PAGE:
So winning more titles at the WSOP or the WPT, is that important to you?

Honestly, no. I’m a competitive person, no matter where I play, be it a freeroll or the main event. I don’t have a life goal to win another bracelet or anything like that. If I did, I’d be out in Vegas working towards that goal. Honestly, my goal is to be a good husband, be a good dad, bring up good kids, and enjoy life as much as I can. Part of that enjoyment is playing poker on my own schedule, when I want to. If I had to go and play every single day, I wouldn’t be a very happy individual.

Eric Raskin released The Moneymaker Effect last year – for those who aren’t aware, it’s an oral history of the happenings surrounding Chris’ Main Event win back in 2003. Robbie Strazynski, founder of Cardplayer Lifestyle, actually reviewed the book last year. Chris, what’s your take on that book?

The Moneymaker EffectI read some of it, not the whole thing. It sounds like he really went out and got a lot of different perspectives on it. He interviews people who I wouldn’t even think to interview. He gives a good broad picture on what was going on at the time, what poker was like, and you can see the huge contrast between what poker was like back in 2003 and what it’s like today. You can see what people thought about me and how that’s different from how I see myself.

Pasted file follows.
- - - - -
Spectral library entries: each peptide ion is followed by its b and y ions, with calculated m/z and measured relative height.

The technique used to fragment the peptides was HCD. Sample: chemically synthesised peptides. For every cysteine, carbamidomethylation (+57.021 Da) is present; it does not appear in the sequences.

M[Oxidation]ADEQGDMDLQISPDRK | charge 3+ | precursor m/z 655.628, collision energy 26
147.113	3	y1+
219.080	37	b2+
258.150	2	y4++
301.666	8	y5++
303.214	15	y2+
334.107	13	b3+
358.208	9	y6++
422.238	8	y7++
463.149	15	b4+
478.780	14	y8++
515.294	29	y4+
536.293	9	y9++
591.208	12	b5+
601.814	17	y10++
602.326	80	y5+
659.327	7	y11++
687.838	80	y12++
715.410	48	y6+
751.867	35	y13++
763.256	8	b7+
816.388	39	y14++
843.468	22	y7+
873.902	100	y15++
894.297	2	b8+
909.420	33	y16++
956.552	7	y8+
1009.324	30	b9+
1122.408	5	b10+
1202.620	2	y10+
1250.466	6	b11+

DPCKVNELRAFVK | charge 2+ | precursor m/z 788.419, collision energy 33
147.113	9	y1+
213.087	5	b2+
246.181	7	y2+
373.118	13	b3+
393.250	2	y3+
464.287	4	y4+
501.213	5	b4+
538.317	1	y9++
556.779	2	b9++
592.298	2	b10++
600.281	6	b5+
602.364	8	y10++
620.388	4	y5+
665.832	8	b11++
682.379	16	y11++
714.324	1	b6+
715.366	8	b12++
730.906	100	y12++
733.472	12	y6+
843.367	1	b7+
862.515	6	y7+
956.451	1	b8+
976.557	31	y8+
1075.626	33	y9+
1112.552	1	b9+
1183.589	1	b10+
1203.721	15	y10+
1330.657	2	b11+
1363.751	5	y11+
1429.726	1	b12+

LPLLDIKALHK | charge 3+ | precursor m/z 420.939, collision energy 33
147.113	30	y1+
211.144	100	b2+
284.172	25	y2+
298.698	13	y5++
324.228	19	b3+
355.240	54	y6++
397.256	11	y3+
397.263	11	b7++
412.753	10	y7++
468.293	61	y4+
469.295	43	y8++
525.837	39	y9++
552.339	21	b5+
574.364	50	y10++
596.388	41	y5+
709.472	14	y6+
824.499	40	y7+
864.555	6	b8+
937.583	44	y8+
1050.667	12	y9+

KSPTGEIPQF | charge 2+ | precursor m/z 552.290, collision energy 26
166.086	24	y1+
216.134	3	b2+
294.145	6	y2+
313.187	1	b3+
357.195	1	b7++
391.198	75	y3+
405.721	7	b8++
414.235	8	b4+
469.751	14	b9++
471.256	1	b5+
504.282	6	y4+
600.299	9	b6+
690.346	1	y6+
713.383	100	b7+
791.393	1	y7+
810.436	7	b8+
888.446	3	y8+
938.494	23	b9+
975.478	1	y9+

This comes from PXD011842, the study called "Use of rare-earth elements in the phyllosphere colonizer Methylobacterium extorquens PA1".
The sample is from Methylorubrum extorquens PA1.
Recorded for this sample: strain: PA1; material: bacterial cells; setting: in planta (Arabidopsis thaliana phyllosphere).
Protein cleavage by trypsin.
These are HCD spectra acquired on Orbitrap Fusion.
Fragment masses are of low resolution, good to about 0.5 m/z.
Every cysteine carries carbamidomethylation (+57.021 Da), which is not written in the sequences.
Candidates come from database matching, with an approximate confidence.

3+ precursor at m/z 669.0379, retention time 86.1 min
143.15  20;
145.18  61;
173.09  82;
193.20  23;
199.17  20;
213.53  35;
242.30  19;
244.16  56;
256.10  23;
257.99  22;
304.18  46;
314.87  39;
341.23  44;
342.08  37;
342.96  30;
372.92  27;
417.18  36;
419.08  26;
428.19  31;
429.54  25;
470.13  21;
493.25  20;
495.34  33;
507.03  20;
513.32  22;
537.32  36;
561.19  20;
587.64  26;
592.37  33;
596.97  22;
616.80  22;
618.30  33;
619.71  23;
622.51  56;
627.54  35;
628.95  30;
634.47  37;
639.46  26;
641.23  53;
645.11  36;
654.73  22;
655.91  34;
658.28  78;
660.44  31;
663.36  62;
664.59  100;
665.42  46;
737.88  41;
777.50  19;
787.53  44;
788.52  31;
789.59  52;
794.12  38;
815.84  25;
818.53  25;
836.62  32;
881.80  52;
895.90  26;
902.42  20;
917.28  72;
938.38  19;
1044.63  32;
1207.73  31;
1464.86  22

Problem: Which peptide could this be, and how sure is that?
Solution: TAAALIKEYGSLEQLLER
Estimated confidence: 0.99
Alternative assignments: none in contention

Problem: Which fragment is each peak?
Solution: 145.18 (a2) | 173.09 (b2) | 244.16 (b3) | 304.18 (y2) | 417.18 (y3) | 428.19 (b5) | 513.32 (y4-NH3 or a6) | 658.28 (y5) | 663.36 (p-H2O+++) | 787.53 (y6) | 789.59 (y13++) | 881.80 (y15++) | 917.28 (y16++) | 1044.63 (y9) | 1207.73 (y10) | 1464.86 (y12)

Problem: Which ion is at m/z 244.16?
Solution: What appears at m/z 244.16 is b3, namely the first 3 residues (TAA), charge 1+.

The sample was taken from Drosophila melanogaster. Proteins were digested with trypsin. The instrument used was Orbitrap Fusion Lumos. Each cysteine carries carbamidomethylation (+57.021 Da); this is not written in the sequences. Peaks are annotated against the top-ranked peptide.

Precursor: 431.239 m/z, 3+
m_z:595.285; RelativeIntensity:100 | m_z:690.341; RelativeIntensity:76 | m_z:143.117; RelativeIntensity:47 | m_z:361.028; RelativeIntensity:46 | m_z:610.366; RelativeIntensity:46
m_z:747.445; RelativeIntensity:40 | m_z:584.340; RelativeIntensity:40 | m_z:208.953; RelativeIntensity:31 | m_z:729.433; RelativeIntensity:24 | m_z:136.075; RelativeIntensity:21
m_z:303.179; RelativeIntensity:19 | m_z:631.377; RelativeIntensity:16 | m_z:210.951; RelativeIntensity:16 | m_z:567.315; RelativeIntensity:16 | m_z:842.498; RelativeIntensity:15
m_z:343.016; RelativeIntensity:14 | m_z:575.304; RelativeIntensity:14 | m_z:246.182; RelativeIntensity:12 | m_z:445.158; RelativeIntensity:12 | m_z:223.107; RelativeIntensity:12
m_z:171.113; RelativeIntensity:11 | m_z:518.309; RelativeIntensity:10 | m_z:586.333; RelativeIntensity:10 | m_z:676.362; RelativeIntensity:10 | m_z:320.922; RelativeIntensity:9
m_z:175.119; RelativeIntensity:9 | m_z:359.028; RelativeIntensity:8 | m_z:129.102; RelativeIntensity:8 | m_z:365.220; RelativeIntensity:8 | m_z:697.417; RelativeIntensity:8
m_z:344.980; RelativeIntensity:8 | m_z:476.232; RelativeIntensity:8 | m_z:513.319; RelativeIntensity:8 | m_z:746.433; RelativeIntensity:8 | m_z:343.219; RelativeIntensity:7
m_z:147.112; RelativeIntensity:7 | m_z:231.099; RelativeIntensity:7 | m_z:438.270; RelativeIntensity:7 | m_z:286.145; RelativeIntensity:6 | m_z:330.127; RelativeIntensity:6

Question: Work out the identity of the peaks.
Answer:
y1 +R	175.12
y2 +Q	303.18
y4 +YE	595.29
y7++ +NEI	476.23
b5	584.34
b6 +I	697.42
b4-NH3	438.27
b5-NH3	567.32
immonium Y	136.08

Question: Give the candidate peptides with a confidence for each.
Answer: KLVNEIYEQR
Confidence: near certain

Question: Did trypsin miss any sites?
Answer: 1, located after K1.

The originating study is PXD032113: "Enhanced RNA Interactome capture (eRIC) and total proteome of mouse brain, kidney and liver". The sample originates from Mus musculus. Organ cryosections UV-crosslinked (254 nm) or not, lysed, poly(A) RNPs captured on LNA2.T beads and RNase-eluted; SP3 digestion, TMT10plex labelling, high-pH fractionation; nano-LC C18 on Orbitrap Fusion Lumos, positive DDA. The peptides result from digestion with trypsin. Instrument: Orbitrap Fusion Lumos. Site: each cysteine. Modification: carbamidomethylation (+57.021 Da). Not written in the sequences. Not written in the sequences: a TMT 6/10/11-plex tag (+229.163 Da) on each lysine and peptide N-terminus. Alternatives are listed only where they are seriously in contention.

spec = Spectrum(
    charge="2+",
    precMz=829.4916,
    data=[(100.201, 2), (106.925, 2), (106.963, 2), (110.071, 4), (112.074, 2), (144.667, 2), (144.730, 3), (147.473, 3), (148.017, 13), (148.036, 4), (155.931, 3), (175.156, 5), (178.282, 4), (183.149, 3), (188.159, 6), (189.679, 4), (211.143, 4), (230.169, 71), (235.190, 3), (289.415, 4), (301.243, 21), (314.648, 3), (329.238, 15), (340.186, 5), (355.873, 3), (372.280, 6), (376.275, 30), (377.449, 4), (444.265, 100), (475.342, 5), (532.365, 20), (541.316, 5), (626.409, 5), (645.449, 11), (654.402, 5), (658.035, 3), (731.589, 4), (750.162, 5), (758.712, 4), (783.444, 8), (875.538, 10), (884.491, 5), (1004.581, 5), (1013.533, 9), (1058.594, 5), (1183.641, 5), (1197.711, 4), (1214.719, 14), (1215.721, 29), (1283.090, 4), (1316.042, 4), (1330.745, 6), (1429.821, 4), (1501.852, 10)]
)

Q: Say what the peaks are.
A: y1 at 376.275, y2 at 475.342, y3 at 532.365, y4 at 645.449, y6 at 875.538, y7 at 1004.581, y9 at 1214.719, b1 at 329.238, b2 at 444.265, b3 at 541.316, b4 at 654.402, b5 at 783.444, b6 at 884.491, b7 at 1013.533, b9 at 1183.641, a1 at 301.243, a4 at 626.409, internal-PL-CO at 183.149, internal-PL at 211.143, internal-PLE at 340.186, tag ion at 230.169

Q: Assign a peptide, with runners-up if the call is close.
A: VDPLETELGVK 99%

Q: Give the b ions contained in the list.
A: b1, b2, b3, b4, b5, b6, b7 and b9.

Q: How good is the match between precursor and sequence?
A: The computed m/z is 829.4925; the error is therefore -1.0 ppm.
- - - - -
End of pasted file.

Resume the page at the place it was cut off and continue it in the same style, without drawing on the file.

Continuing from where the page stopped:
I think many of our readers and listeners want to know, which WSOP events do you plan on playing this year?

I haven’t even looked at the schedule yet. Well, I’m flying out to California to promote online poker for PokerStars on June 22nd. I fly from there to Vegas on the 23rd. So I’ll have two days before I play the HPO main event on the 26th. That whole weekend is pretty much dead, but thereafter I’ll probably play in a couple of events over the following few days. I won’t be playing in the $111K event though. I have no equity in that tournament. If I don’t play a single WSOP event because I think there’s better value at the Golden Nugget, I’ll go to the Golden Nugget.

Obviously July 5th I’ll be at the Rio playing Day 1 of the Main Event.

Has your poker interest declined or grown over the years?

I think it declined a bit at first and then it’s gone back up over the years. I think the HPO has a lot to do with it. I can decide to play whenever I want now, which is just great. If I had to go and play at the Rio or on the circuit, I just wouldn’t enjoy it. All those people with their 5-betting and headphones; that stuff just isn’t fun. Poker is supposed to be fun, something where you interact with people at the table and vice versa.

On behalf of Cardplayerlifestyle.com, I’d like to thank you for chatting with me today, Chris. Good luck at the Hollywood Poker Open Main Event and at the WSOP. I’ll see you at a final table somewhere soon, but I should warn you. I’m not going to fold my pair of 9s when you brick the river.

Hehe, well, I’m not gonna chop either. 🙂 Take care.